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Practices rated as outstanding ‘valued their nursing teams’



General practices that are rated as ‘good’ or ‘outstanding’ by the CQC tend to be those that had invested in, and understood the value of, their nursing teams.

General practices that are rated as ‘good’ or ‘outstanding’ by the CQC tend to be those that had invested in, and understood the value of, their nursing teams.

The CQC’s own report, The state of care in general practice, 2014-17, published today, found that practices who had invested in larger general practice nursing teams had ‘several advantages’, and were more likely to be practices with higher ratings than those with smaller nursing teams, or those operating with just one practice nurse.

The report states: ‘In a larger team it is easier to develop expertise in specific areas and divide responsibilities that would often be the sole responsibility of a single practice nurse; this can cause practices to perform poorly in the safe key question, for example in the governance systems for monitoring medicines, equipment and infection control.’

It added that while size of a practice did not dictate whether it can provide good quality care, there was a link, as larger practices found it easier to have staff with defined roles. This meant a ‘greater likelihood that there will be well-functioning nursing teams where nurses focus on particular areas, such as diabetes, and junior nurses take on task-oriented roles’.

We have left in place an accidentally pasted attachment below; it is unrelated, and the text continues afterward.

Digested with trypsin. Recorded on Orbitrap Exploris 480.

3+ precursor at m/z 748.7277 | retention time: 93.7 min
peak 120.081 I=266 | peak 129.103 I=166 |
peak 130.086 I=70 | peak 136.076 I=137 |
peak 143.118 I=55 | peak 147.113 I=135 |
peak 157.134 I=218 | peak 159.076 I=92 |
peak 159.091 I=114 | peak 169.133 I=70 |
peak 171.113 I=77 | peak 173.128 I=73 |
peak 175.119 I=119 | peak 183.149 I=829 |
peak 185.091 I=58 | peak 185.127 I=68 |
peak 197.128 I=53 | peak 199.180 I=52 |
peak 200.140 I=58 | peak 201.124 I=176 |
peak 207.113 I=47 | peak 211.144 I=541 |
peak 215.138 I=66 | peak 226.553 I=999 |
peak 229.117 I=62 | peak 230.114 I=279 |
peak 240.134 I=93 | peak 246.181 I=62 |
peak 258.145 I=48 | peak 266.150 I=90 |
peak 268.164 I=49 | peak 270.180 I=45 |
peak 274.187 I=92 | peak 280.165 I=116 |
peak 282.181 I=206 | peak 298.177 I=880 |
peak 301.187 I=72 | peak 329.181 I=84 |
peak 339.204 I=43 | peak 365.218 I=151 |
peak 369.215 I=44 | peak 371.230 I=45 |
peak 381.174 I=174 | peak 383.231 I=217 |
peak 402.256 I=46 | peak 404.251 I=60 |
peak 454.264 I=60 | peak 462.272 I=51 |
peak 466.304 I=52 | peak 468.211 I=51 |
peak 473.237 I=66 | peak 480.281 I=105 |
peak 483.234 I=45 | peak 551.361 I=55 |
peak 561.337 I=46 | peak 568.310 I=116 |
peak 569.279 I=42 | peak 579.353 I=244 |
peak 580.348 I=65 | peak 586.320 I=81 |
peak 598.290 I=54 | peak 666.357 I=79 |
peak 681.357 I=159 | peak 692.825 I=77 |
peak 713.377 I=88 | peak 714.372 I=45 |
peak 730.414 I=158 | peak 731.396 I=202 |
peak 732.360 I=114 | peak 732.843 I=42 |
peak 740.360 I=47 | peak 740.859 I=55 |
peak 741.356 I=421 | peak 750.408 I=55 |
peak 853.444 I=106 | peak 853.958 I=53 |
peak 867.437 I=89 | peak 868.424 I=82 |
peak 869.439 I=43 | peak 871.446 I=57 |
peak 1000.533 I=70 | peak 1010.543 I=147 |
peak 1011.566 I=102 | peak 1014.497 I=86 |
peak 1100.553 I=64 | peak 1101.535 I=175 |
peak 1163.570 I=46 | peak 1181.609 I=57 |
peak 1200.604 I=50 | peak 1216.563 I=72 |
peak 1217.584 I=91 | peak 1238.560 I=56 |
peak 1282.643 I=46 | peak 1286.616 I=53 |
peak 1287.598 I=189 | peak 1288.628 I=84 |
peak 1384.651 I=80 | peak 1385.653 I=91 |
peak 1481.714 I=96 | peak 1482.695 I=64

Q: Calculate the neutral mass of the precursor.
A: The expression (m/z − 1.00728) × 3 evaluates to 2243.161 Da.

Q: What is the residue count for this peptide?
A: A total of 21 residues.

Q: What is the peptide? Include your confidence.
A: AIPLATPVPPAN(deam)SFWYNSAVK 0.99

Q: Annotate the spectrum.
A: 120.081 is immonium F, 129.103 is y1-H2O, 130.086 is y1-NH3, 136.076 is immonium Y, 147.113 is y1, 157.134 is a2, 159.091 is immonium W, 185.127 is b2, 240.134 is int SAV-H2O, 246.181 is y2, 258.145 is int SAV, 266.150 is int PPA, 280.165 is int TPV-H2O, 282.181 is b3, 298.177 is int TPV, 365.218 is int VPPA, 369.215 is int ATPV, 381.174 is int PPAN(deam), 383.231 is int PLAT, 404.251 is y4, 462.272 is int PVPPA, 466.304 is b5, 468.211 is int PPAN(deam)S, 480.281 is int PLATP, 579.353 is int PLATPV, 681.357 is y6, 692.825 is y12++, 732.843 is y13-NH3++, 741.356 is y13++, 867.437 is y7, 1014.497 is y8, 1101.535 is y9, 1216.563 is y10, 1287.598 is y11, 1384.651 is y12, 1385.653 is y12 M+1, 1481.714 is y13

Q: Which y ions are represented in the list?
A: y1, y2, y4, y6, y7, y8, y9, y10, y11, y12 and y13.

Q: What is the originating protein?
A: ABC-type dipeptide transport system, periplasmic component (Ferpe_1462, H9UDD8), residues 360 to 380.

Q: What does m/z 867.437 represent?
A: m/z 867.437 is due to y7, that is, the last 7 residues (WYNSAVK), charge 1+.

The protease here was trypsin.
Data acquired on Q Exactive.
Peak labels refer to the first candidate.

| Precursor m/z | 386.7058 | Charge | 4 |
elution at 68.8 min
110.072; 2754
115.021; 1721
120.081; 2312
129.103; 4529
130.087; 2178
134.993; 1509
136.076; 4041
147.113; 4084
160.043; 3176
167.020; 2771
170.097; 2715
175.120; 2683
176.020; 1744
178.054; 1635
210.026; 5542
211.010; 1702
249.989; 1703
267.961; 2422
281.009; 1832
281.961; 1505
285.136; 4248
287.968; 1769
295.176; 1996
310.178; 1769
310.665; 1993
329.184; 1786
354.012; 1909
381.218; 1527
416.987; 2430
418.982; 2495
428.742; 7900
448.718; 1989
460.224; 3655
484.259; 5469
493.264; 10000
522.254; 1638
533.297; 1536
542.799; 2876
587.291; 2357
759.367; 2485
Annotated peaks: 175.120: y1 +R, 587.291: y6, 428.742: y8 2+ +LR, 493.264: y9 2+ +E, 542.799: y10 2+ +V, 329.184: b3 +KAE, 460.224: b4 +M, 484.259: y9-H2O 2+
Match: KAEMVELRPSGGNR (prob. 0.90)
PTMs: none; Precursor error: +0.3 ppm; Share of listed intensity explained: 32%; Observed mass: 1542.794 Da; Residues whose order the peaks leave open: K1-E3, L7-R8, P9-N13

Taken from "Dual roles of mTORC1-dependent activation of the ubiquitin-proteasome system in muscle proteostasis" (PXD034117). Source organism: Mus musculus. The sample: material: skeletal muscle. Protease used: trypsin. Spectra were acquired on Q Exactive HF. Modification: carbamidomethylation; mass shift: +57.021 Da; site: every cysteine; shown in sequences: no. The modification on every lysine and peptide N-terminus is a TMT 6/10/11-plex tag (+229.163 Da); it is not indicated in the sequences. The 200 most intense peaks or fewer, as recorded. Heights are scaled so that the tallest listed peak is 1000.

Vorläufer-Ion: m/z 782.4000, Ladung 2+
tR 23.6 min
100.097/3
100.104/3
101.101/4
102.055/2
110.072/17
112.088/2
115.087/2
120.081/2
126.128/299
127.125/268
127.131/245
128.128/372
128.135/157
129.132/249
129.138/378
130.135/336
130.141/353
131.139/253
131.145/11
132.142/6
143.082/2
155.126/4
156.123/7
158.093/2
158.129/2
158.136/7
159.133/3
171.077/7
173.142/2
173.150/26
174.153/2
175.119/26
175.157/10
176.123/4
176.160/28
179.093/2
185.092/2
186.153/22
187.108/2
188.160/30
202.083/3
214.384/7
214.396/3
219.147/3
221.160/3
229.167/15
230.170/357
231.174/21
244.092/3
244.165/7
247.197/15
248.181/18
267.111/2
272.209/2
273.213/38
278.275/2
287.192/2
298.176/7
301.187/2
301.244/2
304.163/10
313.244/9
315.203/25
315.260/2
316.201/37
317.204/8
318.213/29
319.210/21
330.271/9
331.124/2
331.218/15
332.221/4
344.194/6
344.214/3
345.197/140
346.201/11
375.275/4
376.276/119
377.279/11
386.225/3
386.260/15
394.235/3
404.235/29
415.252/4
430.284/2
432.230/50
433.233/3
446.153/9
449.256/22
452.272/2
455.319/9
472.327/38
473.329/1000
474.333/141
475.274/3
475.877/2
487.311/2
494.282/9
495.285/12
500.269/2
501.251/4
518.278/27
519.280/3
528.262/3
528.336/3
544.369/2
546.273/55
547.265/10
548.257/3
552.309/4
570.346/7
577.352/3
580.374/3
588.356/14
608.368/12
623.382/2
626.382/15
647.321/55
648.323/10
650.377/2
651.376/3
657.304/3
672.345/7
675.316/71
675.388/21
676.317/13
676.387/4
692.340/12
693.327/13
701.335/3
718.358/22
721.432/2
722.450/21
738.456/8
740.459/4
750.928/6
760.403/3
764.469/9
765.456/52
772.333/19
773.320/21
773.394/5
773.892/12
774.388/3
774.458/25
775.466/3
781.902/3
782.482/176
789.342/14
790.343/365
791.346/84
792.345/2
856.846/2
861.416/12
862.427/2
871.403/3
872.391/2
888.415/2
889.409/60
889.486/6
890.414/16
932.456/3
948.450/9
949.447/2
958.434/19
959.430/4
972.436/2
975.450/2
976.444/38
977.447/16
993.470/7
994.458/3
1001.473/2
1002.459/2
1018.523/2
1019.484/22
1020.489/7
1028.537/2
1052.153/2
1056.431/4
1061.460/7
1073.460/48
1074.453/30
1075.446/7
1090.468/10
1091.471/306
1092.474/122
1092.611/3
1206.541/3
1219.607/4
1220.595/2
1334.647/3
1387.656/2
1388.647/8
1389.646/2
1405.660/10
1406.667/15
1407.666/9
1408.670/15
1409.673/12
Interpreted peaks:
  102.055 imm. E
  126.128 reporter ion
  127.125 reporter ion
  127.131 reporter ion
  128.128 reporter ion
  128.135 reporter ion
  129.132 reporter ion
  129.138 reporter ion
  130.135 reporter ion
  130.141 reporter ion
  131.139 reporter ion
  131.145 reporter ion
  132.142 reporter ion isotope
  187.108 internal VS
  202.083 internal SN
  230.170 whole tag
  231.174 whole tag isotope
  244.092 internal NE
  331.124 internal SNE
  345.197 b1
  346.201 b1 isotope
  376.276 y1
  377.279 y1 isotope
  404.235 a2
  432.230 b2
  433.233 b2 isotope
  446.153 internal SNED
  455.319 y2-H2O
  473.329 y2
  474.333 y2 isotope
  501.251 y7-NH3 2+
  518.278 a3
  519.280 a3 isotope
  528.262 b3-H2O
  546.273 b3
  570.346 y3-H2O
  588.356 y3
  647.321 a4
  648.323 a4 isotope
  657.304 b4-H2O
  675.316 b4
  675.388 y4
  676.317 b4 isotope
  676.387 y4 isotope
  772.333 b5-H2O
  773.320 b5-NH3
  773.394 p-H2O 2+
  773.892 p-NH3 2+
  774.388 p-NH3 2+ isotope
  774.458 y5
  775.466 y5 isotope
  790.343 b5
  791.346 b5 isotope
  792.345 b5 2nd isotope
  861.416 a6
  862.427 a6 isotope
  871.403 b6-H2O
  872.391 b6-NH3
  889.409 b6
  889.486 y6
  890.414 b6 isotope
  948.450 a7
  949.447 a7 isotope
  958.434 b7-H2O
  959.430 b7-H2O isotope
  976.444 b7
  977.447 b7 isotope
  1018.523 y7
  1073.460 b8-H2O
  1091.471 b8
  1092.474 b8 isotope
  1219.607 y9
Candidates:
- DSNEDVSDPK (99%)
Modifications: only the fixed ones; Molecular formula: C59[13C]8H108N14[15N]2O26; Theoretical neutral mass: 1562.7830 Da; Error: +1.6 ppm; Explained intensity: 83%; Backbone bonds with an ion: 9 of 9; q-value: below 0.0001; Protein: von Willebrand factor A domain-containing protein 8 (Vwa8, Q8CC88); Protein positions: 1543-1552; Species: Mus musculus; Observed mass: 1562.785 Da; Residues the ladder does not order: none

The CQC also found a growth in the role of nurses providing care for patients with acute conditions, some practices ‘could not always demonstrate sufficient clinical oversight and support for this advanced level of practice’.

The report, published today, aims to set out the findings from the CQC’s first inspection programme, which began back in 2014.

Other findings from the report include:

  • The role of the nurse manager was more common in larger practices, and is ‘valuable’ in developing the nursing team with professional support and appraisal
  • An ‘inadequate’ rating limited practices from improving because of a perceived poor reputation, and resulted in some struggling to recruit staff
  • Patient safety ‘continues to be the poorest’ of the five inspection domains, with 33% of practices rated inadequate or needing improvement on first inspection